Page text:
“Illinois scored, and the crowd was cheering loudly. Gary turns to me and asks me to teach the vamp to the rest of the band. Pete and I gladly obliged, happy that we were no longer ‘in trouble’ with the director.”

“I made up parts for the rest of the band, asked the drummer to play the drum beat — again, not original to me, but something I had heard in my past from old movies or cartoons. During the next rehearsal, Gary once again asked me to reteach the vamp to the band so we could polish and perfect it.”

Nuss said she never wrote down the vamp.

“It was made up by ear from thoughts that came to me from something I could vaguely remember from an old movie or perhaps an old cartoon,” Nuss said. “The vamp was simple and easy for the band to learn by ear.

“We played it again my senior year. As the vamp became popular, the band directors decided to continue to use the cheer, and later revised it to add more, making the vamp even more effective for pumping up the crowd.”

Nuss said she later ended up using the tune she created at sporting events while she was employed as a music instructor at PBL and Paxton schools.

“The kids enjoyed playing it at games, and the crowd response was good from it,” Nuss said.

According to News-Gazette columnist Tom Kacich, the “war chant” drum beat was actually from a children’s cartoon segment that ran 60 years ago on the venerable “Captain Kangaroo” television show. The music was from a song called “Pow Wow the Indian Boy,” which introduced a simple black-and-white cartoon called “Adventures of Pow Wow.”

Jones told The News-Gazette last week that the decision to drop the war chant was motivated by “multiple reasons” — one, the chant was not motivating fans at football games as historically intended; two, it had been used less and less in the last couple of years; and three, “not everybody agrees that the music is appropriate, and it’s offensive to some people.”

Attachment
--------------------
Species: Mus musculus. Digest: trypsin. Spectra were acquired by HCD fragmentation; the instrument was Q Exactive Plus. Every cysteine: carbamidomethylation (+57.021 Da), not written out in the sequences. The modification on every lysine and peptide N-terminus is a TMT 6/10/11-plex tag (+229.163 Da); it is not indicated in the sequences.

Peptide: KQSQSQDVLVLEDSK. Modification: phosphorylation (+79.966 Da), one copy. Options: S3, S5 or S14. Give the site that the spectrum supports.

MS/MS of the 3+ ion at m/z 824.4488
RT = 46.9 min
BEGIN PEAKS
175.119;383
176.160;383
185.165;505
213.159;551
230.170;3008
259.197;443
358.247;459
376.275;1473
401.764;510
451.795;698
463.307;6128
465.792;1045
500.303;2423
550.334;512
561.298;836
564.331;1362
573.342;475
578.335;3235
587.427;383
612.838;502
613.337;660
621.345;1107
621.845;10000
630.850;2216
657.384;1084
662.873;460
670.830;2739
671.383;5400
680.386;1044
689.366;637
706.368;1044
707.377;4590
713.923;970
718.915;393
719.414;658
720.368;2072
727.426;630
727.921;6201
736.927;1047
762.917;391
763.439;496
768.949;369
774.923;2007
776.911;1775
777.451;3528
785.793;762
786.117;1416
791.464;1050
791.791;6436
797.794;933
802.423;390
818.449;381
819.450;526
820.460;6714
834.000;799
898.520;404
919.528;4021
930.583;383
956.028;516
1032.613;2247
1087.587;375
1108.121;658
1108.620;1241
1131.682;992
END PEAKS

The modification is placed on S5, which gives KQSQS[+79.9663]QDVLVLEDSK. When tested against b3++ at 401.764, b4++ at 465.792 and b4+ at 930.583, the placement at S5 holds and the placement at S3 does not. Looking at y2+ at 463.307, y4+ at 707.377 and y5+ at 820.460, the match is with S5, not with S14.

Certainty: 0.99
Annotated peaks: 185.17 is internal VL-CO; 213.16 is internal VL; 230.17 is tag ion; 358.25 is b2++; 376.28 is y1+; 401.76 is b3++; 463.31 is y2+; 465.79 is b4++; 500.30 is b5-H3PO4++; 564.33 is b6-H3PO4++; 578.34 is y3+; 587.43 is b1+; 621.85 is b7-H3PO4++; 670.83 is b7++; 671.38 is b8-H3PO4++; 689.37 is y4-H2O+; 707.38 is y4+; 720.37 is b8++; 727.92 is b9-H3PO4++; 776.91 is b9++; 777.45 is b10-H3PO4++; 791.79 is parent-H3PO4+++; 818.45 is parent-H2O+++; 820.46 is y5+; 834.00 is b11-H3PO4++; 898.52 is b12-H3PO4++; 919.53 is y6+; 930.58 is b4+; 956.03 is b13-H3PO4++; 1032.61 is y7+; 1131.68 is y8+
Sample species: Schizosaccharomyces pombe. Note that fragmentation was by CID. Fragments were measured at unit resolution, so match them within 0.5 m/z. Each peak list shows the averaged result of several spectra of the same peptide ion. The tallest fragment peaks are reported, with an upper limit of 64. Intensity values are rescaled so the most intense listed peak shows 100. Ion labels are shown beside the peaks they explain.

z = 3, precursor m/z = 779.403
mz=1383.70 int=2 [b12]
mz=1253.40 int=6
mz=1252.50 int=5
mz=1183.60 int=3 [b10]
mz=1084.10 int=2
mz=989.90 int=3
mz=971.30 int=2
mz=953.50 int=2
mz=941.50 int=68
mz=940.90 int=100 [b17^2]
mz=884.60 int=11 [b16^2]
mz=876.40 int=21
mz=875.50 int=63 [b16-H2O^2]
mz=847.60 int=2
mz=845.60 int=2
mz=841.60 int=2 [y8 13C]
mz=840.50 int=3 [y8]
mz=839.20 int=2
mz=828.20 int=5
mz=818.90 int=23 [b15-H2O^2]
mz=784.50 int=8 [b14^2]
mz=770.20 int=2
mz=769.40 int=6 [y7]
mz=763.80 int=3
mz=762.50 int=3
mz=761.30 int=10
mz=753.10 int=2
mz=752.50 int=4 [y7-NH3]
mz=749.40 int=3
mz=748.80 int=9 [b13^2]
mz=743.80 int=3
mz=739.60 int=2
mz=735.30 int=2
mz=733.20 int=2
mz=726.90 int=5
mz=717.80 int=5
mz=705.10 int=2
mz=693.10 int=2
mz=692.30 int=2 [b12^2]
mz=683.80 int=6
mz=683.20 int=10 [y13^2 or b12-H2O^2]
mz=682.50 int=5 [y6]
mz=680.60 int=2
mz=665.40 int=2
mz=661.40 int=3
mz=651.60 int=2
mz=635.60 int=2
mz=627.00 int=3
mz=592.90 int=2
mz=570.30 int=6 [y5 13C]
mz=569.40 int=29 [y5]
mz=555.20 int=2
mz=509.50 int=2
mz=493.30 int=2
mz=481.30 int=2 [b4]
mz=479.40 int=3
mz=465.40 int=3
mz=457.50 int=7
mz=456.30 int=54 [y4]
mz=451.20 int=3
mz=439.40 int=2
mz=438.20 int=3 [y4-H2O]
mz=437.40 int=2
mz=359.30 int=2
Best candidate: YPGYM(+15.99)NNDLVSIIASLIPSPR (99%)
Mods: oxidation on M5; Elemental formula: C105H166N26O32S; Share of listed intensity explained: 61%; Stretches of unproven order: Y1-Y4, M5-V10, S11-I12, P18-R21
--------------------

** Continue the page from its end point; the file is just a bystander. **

Nuss, meanwhile, is disappointed to see the “war chant” banned. She did not want to see Chief Illiniwek retired either.

“It is a subject that goes deep to my heart,” Nuss said. “Only those who have been involved in things such as Illini athletics, the band, cheerleaders, etc., truly understand the traditions and pride of the Illini. It’s something I cannot explain.

“This is why there is such a passion revolving around this subject. To some outsiders, it’s ‘just a stupid mascot,’ and they scream for us to move on already. To those of us who understand, who’ve lived on campus, upholding the great traditions,  this runs deep within us. It’s a pride that gets us excited at ballgames. It’s a feeling when you hear the band hit that first big note during pre-game in Memorial Stadium or during halftime of the ‘Three-in-One’ Chief’s appearance and dance. It gives us chills when we gather at homecoming, with a feeling of ‘family’ after years of not seeing our friends from far away places. And all of this revolves around the Chief, the pride of the Illini. It’s simply unexplainable for those outside of this great university, or even for those who really never got involved in the university but merely went to class and went home.”